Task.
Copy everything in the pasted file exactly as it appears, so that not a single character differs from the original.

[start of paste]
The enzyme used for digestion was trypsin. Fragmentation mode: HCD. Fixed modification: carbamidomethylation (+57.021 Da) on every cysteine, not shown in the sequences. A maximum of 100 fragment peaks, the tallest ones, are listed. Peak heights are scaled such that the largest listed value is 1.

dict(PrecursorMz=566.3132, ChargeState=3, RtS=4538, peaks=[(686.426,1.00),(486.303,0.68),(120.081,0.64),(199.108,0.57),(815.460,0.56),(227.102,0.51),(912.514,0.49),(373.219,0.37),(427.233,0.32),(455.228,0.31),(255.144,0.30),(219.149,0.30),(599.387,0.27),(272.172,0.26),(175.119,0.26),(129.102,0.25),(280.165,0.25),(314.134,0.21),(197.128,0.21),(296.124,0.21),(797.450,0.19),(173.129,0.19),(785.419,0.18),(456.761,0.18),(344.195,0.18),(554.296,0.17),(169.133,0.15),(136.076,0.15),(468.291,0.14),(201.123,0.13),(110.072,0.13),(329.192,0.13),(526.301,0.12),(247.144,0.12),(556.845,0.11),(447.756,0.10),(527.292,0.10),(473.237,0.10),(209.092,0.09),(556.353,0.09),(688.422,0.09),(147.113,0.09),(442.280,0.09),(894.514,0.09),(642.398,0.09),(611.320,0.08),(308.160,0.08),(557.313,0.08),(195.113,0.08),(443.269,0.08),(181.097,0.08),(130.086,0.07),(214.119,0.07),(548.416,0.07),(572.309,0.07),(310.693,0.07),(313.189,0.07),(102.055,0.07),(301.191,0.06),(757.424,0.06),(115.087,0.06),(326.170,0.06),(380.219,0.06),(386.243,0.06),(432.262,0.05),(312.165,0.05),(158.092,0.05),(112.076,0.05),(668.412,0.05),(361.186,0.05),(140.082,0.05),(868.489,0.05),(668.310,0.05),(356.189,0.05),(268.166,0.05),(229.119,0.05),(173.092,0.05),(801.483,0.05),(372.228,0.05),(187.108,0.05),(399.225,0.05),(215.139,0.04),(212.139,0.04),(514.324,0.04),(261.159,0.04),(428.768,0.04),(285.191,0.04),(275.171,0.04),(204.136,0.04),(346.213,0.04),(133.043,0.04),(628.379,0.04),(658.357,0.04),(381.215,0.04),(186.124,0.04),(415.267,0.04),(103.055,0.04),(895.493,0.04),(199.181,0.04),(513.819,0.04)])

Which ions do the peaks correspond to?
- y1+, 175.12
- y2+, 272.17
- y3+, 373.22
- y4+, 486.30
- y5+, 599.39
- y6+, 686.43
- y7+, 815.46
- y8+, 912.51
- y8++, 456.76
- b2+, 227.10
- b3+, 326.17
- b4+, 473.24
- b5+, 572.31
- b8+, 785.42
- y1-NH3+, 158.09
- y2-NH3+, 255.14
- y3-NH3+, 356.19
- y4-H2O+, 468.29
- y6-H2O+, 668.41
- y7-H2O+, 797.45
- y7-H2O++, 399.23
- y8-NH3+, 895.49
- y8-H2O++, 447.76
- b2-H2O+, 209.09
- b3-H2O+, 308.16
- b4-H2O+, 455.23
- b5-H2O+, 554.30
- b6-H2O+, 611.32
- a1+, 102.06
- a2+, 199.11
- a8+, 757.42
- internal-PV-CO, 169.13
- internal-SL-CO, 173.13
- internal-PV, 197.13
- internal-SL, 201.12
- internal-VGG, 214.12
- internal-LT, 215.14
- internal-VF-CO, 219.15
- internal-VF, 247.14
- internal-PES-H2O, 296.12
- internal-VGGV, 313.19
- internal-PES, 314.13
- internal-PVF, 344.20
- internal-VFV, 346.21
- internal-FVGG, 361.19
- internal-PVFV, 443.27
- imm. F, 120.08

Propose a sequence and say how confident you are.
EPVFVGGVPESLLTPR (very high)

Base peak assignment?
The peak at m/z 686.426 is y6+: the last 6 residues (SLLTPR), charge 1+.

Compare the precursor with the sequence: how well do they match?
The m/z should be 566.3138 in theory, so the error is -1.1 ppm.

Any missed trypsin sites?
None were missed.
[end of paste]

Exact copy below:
The enzyme used for digestion was trypsin. Fragmentation mode: HCD. Fixed modification: carbamidomethylation (+57.021 Da) on every cysteine, not shown in the sequences. A maximum of 100 fragment peaks, the tallest ones, are listed. Peak heights are scaled such that the largest listed value is 1.

dict(PrecursorMz=566.3132, ChargeState=3, RtS=4538, peaks=[(686.426,1.00),(486.303,0.68),(120.081,0.64),(199.108,0.57),(815.460,0.56),(227.102,0.51),(912.514,0.49),(373.219,0.37),(427.233,0.32),(455.228,0.31),(255.144,0.30),(219.149,0.30),(599.387,0.27),(272.172,0.26),(175.119,0.26),(129.102,0.25),(280.165,0.25),(314.134,0.21),(197.128,0.21),(296.124,0.21),(797.450,0.19),(173.129,0.19),(785.419,0.18),(456.761,0.18),(344.195,0.18),(554.296,0.17),(169.133,0.15),(136.076,0.15),(468.291,0.14),(201.123,0.13),(110.072,0.13),(329.192,0.13),(526.301,0.12),(247.144,0.12),(556.845,0.11),(447.756,0.10),(527.292,0.10),(473.237,0.10),(209.092,0.09),(556.353,0.09),(688.422,0.09),(147.113,0.09),(442.280,0.09),(894.514,0.09),(642.398,0.09),(611.320,0.08),(308.160,0.08),(557.313,0.08),(195.113,0.08),(443.269,0.08),(181.097,0.08),(130.086,0.07),(214.119,0.07),(548.416,0.07),(572.309,0.07),(310.693,0.07),(313.189,0.07),(102.055,0.07),(301.191,0.06),(757.424,0.06),(115.087,0.06),(326.170,0.06),(380.219,0.06),(386.243,0.06),(432.262,0.05),(312.165,0.05),(158.092,0.05),(112.076,0.05),(668.412,0.05),(361.186,0.05),(140.082,0.05),(868.489,0.05),(668.310,0.05),(356.189,0.05),(268.166,0.05),(229.119,0.05),(173.092,0.05),(801.483,0.05),(372.228,0.05),(187.108,0.05),(399.225,0.05),(215.139,0.04),(212.139,0.04),(514.324,0.04),(261.159,0.04),(428.768,0.04),(285.191,0.04),(275.171,0.04),(204.136,0.04),(346.213,0.04),(133.043,0.04),(628.379,0.04),(658.357,0.04),(381.215,0.04),(186.124,0.04),(415.267,0.04),(103.055,0.04),(895.493,0.04),(199.181,0.04),(513.819,0.04)])

Which ions do the peaks correspond to?
- y1+, 175.12
- y2+, 272.17
- y3+, 373.22
- y4+, 486.30
- y5+, 599.39
- y6+, 686.43
- y7+, 815.46
- y8+, 912.51
- y8++, 456.76
- b2+, 227.10
- b3+, 326.17
- b4+, 473.24
- b5+, 572.31
- b8+, 785.42
- y1-NH3+, 158.09
- y2-NH3+, 255.14
- y3-NH3+, 356.19
- y4-H2O+, 468.29
- y6-H2O+, 668.41
- y7-H2O+, 797.45
- y7-H2O++, 399.23
- y8-NH3+, 895.49
- y8-H2O++, 447.76
- b2-H2O+, 209.09
- b3-H2O+, 308.16
- b4-H2O+, 455.23
- b5-H2O+, 554.30
- b6-H2O+, 611.32
- a1+, 102.06
- a2+, 199.11
- a8+, 757.42
- internal-PV-CO, 169.13
- internal-SL-CO, 173.13
- internal-PV, 197.13
- internal-SL, 201.12
- internal-VGG, 214.12
- internal-LT, 215.14
- internal-VF-CO, 219.15
- internal-VF, 247.14
- internal-PES-H2O, 296.12
- internal-VGGV, 313.19
- internal-PES, 314.13
- internal-PVF, 344.20
- internal-VFV, 346.21
- internal-FVGG, 361.19
- internal-PVFV, 443.27
- imm. F, 120.08

Propose a sequence and say how confident you are.
EPVFVGGVPESLLTPR (very high)

Base peak assignment?
The peak at m/z 686.426 is y6+: the last 6 residues (SLLTPR), charge 1+.

Compare the precursor with the sequence: how well do they match?
The m/z should be 566.3138 in theory, so the error is -1.1 ppm.

Any missed trypsin sites?
None were missed.